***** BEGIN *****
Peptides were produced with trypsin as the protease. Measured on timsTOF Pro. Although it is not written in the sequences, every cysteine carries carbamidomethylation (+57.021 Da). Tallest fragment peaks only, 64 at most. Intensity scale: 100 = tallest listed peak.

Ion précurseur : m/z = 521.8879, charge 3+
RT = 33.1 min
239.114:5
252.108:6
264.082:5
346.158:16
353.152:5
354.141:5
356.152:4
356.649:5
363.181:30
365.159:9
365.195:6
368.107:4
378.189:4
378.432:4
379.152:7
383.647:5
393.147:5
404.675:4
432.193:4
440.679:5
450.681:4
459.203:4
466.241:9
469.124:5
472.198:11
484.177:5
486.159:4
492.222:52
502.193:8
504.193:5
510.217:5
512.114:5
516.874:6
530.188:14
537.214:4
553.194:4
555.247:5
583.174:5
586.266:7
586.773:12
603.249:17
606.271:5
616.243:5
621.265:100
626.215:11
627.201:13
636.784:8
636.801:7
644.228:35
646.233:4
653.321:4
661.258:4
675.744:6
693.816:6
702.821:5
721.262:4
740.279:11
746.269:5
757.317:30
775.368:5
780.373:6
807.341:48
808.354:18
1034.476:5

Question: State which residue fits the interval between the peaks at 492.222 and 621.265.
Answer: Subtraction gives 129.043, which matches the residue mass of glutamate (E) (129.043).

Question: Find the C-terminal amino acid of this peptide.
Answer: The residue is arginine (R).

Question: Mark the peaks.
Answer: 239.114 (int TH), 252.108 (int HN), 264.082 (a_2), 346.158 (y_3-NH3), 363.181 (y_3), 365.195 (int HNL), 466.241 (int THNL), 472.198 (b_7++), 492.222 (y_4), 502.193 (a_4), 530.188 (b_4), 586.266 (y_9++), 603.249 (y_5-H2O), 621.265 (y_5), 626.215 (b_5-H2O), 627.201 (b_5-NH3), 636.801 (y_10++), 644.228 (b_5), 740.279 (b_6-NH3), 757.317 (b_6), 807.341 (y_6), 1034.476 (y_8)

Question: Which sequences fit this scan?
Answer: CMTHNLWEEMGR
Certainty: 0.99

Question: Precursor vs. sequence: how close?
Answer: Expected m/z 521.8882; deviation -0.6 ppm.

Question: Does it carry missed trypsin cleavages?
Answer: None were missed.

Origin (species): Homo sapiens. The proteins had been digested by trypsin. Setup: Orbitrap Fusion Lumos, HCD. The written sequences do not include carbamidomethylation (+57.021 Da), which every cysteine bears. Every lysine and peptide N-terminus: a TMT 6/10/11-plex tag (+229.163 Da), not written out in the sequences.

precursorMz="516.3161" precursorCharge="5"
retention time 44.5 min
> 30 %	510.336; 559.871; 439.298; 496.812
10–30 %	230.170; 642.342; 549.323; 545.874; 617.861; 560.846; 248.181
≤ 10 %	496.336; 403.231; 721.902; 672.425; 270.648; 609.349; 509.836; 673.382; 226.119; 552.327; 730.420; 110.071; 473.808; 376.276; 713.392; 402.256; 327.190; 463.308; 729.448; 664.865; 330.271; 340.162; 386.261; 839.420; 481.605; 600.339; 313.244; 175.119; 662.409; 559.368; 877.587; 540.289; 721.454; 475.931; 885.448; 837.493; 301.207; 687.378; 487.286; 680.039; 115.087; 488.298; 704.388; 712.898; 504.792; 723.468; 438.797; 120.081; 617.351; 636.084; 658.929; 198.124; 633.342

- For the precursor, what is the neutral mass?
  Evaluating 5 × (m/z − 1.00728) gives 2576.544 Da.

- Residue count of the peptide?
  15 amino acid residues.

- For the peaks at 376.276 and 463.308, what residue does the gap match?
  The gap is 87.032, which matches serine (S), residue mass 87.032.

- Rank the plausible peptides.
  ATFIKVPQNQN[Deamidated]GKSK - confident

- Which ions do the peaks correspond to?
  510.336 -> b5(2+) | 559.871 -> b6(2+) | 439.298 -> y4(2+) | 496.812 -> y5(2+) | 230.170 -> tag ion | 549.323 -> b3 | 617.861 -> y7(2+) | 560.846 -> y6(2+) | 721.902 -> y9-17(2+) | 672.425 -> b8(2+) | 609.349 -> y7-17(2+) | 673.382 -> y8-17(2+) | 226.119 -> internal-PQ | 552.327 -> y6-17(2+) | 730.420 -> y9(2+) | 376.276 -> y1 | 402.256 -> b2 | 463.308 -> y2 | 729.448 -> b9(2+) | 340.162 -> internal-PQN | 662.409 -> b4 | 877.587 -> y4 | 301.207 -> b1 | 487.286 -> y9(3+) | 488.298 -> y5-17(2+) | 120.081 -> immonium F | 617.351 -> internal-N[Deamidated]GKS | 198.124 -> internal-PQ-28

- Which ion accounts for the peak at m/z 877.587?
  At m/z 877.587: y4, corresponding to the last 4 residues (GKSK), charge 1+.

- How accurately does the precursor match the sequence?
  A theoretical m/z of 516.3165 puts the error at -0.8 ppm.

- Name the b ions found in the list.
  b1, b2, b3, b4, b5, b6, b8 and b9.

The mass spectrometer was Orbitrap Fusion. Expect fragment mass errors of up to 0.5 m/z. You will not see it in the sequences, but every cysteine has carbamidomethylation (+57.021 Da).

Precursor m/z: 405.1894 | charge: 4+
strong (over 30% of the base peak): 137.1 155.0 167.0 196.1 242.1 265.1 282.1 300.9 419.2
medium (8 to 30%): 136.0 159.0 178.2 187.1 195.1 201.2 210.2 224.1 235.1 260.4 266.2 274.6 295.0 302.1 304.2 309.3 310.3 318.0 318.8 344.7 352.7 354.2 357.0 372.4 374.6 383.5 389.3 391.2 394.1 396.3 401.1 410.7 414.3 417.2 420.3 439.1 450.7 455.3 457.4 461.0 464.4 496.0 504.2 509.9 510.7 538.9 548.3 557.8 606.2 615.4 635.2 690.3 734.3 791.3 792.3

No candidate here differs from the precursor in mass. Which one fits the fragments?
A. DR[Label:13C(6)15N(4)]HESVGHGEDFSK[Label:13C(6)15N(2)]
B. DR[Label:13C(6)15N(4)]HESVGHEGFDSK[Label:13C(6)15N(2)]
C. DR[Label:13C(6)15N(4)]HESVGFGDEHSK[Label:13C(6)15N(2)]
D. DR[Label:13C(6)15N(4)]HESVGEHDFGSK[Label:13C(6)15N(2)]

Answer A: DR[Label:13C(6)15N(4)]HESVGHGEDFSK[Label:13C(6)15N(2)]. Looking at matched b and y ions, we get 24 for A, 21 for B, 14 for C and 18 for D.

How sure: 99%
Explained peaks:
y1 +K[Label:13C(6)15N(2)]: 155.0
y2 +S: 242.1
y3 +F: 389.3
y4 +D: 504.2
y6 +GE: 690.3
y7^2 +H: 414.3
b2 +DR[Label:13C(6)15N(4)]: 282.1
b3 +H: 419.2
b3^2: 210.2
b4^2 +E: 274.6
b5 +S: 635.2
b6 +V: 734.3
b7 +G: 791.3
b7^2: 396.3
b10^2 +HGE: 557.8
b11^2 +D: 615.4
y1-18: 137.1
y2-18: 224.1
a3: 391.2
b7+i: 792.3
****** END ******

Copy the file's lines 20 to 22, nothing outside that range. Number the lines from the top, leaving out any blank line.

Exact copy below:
393.147:5
404.675:4
432.193:4